SPY, VEU, and LQD are exchange-traded funds designed to match the experience of the S&P 500, (with dividends), the FTSE All-world (ex US) index, and the iBoxx Investment Grade Corporate Bond Index, respectively. Their prospectuses can be found online. Past performance is no guarantee of future results.

L a n e A s s e t M a n age m e n t
U.S. Corporate Bonds and Preferred Stocks
LQD represents the total return (capital gains and interest income) for investment grade corporate bonds; PFF represents the total return of the S&P U.S. Preferred Stock index. Regular readers know that I have been very positive toward investment grade corporate bonds for a long time as even hiccups have turned out to be brief interruptions to a continuing upward trend. In the past, I have not been concerned about the prospect of slowly increasing interest rates since I expected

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the turnover of bonds to those with higher yields to offset, at least somewhat, the impact of rising rates on the portfolio. Well, that was then and this is now...and “slowly” increasing interest rates are not what we’ve experienced with the 10-year Treasury rate increasing over 50% in the last two months, as of this writing. While this increase may turn out to be an overreaction to the concerns about Fed tapering, I do believe that rates are now destined higher over the next 6-12 months and the market reaction could be as volatile as we’ve witnessed the last few weeks. Accordingly, I’ve become much more selective with regard to income-oriented investments. Given the uncertainty regarding future investor reaction to rising rates, I would look for other income-oriented opportunities rather than conventional bonds at this time. One of those areas is preferred stocks and the chart on the right below shows a continuing underperformance of LQD relative to PFF. There are other alternatives, including so-called senior bank loans with floating rates. The choices are complex and thorough research is recommended.

PFF is an exchange-traded fund (ETF) designed to match the experience of the S&P U.S. Preferred Stock index. LQD is an ETF designed to match the experience of the iBoxx Investment Grade Corporate Bond Index. Prospectuses can be found online. Past performance is no guarantee of future results.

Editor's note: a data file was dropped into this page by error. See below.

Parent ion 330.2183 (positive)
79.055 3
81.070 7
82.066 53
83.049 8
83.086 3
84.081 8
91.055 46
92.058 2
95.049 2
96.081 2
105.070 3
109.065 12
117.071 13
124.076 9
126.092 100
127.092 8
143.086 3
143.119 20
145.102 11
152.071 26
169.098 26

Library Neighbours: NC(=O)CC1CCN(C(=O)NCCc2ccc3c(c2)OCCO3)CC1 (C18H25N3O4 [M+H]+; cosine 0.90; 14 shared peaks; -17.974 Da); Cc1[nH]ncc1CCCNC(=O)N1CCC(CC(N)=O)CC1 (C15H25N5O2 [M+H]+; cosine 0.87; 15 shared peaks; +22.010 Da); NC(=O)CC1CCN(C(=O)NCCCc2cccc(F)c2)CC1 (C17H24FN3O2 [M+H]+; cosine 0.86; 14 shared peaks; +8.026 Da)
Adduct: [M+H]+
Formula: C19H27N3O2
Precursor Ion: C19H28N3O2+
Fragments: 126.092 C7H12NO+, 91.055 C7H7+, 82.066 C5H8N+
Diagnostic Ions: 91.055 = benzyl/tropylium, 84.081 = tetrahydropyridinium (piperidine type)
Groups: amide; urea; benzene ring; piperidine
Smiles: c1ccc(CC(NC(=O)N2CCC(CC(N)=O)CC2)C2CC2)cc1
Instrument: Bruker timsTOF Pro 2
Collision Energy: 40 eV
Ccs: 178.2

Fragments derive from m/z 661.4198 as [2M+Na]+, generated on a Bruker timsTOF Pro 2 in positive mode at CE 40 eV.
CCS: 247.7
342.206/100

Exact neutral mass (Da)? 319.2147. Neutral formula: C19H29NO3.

L a n e A s s e t M a n age m e n t
12-Month Performance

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The chart below shows the last 12-month performance of the indicated ETFs, the same ones that are on page 1. The performance speaks for itself, but a few observations may be useful:

Large cap domestic equities (SPY) weakened a bit in June but not nearly so much as the other sectors (oil excepted). The 23% gain for the last 12 months is down from the 30% 12-month gain we saw last month. European equities (EZU) weakened in June and, although they’ve gained over 25% in the last 12 months, they’ve been flat on a year-to-date basis. As time goes on, I expect to see SPY overtake EZU as the first two months of the current period disappear from the chart. Gold (GLD) hit an air pocket in early April and, following a brief recovery, have slid ever since. Since gold is largely an emotional trade,(in my view) and not based on inherent earnings, I think this reflects a growing opinion that inflation will remain low and that the dollar will hold its value, at least on a relative basis. Oil (DBO) remained stable in June, perhaps as a reflection of the difficulties in global economic conditions. Not shown is the spike that has occurred in the first few days of July on account of the events in Egypt (interesting, since relatively little oil flows through the Suez Canal). Emerging market equities (EEM) slumped again in June and are essentially flat for the last 3 years while SPY has gained over 60%. Some see this as a buying opportunity. My view is that it still looks a little early to make that call. Investment grade corporate bonds (LQD) lost more traction in June as concern about Fed tapering resulted in a strong reaction from investors and an unprecedented selloff in bonds. Some say this was an overreaction, but that remains to be seen.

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L an e A ss et M an ag em ent